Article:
Tetrahedral Test System
How To Accurately Measure Loudspeaker Drivers using your existing Microphones and Analysis Equipment.
Let's face it Loudspeaker Driver measurements are in a mess right now!
We have many standards, IEC 60268-5, JIS and now AES2-1-r in draft form... All of which in theory and in practice should give the industry throughout the world reliable and consistent measurement data - but do they? Actually they don't do this, as they parts either undefined or ill defined and open to individual interpretation.
All of them in effect demand a perfect measurement environment (typically an Anechoic Chamber) free from any undesirable effects over the full frequency range of 20Hz to 20kHz+: Which it could be argued can never exist. Even worse an Anechoic Chamber is primarily designed to allow reliable detection of very quiet sounds by excluding external influences and minimising internal reflection of any sound produced within - the quietest are very quiet -15dB below the threshold of hearing (0dB SPL re 20uPa) - great any one notice we are measuring "LOUDspeakers" at any where from 60dB to 100dB+!
We are mostly using Analysis Tools based upon, MLS, TDS, Log-Sweeps and other FFT techniques more than capable of "seeing" down through noise levels 80dB or more below the fundamental and certified to +/-0.05 dB (conservatively).
All this and still as an Industry we cannot reliably and consistently measure to +/-0.5dB, between any supplier to any customer and trust that measurements will be to this level or accuracy - more typically one can expect +/-2 to 3dB!
Sorry, but this is simply crazy! We have spent and are probably still spending Million of £/$/€ on large Anechoic Chambers) - typically a small one is the size of a house and this is to measure Loudspeaker Drivers inaccurately.
There has got to be a better way - there is now: -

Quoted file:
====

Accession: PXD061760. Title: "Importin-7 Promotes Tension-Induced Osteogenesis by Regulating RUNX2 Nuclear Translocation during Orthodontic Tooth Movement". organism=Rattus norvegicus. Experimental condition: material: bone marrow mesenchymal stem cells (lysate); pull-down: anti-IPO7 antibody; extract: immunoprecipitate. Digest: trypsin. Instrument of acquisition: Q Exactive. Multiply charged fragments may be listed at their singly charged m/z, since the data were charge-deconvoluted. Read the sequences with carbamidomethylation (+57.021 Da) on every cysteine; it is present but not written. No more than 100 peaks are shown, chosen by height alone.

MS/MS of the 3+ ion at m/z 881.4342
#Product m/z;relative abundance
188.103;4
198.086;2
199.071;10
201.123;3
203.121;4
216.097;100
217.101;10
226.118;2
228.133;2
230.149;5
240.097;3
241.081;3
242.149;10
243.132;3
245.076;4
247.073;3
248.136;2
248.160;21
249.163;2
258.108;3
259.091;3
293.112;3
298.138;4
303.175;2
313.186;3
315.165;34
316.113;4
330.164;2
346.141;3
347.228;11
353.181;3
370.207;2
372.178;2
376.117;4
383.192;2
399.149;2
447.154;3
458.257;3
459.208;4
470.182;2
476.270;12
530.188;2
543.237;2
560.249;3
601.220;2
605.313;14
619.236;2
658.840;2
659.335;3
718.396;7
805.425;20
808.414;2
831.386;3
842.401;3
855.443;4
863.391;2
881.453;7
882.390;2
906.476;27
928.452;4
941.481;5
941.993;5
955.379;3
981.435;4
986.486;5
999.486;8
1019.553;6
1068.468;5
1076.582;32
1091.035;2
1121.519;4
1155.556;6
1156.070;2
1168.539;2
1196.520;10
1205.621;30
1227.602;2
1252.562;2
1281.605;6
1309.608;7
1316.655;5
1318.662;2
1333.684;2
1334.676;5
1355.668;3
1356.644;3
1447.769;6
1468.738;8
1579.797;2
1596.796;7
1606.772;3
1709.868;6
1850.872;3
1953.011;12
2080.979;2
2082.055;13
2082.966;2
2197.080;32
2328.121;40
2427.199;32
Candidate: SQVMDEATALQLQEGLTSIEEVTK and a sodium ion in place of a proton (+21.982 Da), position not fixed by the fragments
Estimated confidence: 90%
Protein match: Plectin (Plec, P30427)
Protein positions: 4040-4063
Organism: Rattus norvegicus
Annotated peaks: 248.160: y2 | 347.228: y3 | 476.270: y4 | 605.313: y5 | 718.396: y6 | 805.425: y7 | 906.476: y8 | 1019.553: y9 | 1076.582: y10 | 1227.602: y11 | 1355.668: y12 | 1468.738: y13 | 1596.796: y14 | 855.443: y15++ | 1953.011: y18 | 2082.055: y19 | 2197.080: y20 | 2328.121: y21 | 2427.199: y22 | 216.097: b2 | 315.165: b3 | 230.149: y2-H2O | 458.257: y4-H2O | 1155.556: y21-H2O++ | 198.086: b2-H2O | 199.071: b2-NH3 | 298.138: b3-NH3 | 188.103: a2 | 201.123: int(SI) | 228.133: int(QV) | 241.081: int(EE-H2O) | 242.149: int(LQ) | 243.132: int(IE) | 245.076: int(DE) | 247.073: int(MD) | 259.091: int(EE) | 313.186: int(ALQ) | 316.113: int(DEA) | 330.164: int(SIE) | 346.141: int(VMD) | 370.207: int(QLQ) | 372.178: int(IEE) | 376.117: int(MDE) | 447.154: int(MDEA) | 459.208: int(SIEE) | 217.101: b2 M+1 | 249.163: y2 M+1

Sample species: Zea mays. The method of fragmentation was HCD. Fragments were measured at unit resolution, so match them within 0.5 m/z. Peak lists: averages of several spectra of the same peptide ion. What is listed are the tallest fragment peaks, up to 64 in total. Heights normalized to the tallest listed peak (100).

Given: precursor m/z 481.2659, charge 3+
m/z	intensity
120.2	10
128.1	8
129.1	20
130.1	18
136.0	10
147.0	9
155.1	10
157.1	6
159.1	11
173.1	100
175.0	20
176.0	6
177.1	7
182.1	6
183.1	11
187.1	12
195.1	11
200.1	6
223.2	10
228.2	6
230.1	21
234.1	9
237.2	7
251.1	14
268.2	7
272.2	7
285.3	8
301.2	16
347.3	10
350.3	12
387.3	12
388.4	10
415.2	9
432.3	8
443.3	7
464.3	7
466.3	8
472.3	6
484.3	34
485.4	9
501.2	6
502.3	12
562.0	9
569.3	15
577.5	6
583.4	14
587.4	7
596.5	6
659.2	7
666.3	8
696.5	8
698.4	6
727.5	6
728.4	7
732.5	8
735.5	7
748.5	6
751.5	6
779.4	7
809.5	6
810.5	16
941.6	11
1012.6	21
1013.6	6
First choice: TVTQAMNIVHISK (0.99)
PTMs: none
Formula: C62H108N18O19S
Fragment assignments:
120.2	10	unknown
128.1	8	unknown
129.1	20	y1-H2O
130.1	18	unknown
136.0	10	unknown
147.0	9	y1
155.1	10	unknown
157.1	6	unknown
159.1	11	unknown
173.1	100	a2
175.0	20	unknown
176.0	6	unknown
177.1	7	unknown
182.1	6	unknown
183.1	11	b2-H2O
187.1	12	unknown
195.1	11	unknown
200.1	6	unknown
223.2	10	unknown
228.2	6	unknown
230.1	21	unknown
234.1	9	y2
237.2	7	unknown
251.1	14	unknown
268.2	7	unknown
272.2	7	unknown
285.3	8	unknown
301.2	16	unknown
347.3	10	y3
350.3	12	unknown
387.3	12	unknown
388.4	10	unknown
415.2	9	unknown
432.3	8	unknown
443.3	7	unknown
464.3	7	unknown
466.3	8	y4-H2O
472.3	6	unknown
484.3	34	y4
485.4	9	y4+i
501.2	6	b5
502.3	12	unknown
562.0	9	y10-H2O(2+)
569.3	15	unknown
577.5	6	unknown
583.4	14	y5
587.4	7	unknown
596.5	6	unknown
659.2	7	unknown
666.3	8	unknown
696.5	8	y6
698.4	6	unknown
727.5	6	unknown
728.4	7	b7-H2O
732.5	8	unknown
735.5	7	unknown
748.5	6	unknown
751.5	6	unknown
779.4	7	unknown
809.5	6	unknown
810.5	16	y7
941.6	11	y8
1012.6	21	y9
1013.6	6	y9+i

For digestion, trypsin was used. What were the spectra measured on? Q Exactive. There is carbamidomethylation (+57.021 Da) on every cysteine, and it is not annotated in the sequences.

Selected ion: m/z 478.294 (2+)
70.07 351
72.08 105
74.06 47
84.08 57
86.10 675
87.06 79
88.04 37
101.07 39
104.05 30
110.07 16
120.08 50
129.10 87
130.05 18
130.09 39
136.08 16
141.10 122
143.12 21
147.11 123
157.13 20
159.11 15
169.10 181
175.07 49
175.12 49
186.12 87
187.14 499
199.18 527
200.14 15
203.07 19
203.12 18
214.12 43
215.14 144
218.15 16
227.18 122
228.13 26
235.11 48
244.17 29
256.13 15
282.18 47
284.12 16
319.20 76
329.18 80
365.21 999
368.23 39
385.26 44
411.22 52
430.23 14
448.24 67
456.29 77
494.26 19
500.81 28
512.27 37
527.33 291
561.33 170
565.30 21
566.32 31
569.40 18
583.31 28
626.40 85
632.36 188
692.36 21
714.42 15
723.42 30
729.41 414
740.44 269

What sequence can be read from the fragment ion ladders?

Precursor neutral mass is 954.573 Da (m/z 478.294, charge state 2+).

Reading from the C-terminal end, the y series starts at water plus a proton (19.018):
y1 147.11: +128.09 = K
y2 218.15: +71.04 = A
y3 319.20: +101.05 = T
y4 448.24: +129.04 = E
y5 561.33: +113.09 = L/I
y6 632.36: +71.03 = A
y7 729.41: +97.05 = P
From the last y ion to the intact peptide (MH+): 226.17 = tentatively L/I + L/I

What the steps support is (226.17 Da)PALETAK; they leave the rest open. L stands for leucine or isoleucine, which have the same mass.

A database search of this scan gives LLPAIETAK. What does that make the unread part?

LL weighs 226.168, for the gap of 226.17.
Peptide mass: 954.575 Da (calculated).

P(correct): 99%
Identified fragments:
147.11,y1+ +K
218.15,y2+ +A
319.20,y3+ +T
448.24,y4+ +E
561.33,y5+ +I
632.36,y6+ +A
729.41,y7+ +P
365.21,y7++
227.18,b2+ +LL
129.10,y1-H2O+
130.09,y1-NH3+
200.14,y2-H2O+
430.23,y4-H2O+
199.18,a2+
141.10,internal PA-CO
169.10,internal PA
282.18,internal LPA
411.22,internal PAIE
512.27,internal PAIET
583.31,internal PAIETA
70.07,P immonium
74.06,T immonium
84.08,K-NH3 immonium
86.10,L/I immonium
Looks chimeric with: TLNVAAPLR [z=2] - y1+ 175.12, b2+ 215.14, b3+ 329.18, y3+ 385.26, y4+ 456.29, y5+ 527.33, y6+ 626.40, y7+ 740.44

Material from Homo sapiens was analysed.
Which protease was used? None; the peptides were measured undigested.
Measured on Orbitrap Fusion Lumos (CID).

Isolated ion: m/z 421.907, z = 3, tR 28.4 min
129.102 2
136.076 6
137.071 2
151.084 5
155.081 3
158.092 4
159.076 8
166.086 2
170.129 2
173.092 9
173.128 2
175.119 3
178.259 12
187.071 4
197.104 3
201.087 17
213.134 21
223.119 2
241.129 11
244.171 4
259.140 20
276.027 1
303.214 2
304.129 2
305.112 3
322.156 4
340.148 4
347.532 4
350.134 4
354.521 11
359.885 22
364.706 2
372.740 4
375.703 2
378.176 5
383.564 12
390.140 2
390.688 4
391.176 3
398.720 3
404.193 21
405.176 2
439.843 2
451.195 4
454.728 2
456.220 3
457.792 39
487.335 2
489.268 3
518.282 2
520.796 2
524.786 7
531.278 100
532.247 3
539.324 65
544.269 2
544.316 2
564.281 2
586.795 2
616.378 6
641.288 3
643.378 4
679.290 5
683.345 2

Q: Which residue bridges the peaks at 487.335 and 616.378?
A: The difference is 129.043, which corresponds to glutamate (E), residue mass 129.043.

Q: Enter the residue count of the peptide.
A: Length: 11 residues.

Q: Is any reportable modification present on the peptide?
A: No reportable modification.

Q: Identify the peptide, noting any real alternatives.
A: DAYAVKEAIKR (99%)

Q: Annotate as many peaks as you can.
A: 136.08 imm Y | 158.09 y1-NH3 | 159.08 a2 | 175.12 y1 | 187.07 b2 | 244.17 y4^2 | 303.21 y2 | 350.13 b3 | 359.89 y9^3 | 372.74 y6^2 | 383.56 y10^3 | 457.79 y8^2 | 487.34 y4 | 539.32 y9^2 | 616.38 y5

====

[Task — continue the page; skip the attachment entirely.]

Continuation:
Introducing the Tetrahedral Test System for Loudspeaker Drivers, this sweeps away the uncertainties of:
(i) Unknown Size and Dimensions
(ii) Unknown Microphone Positioning
(iii) Unknown or variable Acoustic Absorption
(iv) Bouncy Mesh Floors and Beams reflecting sound
(v) Clutter affecting the measurements in undesired ways
(vi) Different Baffle sizes IEC and AES or the vagaries of the JIS Test Box
(vii) Unknown Driver to Baffle interface
(viii) Many Operator errors
Instead we replace these uncertainties with a Standardised easily duplicated design in a compact robust structure both mechanically and acoustically. This design is based upon three right angle triangles and can easily be placed into the corner of a room, these three triangles are faced with a fourth triangle which becomes the measurement baffle. Such a design inherently tends to minimise Standing Waves as (a) there are few parallel surfaces these are relatively small and highly damped, (b) the lowest frequencies are far to long to form them in such a compact enclosure.
Inside the design the Side Wall's and the Floor are covered with Acoustic absorption, which needs to work from 200Hz up to the limit of the System. This acoustic absorption mops up the few remaining artefacts and this combined with the thickness and strength of the structure attenuates outside interference, with a relatively close microphone position give us an unprecedented signal to noise ratio ensuring clean measurements without windowing.
The Measurement microphone is held in a fixed geometrical relationship with the measurement baffle, which in turn provides a rigid well controlled mounting face for a series of interchangeable sub baffles these being individual to each loudspeaker driver or tweeter that we wish to measure.
Having defined the physical structure, the method of mounting a loudspeaker to be tested and the microphone geometry and everything else we can then define an accurate equalisation or calibration curve to compensate for the inevitable low frequency gain of the system.
The Tetrahedral Test system is built from 24mm thick plywood, as three identical precision CNC assemblies that are bolted together to provide an immensely strong and rigid structure the internal baffle face and the faces of the individual sub baffles are faced with a 1mm aluminium skin providing an almost perfectly reflecting baffle whilst the triangular shape further breaks up edge diffraction effects ensuring the highest standards are met.
This is a Registered Design, which can be purchased directly.